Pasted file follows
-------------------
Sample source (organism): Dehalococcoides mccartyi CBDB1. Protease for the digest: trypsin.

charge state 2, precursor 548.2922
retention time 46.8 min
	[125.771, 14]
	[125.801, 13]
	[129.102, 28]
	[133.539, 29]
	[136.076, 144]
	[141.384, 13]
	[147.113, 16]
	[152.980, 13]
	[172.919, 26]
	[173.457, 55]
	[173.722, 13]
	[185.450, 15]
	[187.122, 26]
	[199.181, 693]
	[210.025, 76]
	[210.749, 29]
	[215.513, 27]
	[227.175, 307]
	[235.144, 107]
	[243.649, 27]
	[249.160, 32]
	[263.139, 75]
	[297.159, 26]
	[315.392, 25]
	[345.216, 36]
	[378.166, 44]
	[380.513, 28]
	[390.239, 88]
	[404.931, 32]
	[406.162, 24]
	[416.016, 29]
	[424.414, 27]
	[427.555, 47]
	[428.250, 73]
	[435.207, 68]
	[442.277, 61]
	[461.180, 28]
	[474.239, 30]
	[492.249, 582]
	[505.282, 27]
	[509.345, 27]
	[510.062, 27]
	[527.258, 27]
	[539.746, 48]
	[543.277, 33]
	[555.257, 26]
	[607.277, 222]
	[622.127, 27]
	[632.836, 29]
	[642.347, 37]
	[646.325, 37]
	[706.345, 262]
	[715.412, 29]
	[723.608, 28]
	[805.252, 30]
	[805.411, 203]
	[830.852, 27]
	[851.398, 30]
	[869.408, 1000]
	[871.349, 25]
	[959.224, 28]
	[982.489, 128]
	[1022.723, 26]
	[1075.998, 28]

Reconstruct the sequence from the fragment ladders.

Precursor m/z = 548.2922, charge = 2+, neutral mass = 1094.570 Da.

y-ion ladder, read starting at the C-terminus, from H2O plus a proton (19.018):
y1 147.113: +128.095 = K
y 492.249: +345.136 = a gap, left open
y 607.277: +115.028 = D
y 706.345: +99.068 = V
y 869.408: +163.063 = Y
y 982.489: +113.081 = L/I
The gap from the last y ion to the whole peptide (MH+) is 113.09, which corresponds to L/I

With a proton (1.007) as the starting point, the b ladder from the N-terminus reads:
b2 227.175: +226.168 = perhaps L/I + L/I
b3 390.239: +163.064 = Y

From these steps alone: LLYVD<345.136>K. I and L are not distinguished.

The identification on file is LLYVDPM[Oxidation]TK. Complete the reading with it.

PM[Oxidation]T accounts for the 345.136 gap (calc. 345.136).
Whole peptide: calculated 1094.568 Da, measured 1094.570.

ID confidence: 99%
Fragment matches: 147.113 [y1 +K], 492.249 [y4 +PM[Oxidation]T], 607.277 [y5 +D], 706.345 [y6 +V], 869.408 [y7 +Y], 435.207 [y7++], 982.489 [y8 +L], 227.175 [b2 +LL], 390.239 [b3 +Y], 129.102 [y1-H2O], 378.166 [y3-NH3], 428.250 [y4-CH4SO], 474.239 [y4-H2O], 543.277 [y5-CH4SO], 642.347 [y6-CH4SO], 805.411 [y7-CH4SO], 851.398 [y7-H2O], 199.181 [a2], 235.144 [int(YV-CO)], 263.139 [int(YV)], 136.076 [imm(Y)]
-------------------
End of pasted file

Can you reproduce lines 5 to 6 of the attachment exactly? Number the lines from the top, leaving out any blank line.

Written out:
	[125.801, 13]
	[129.102, 28]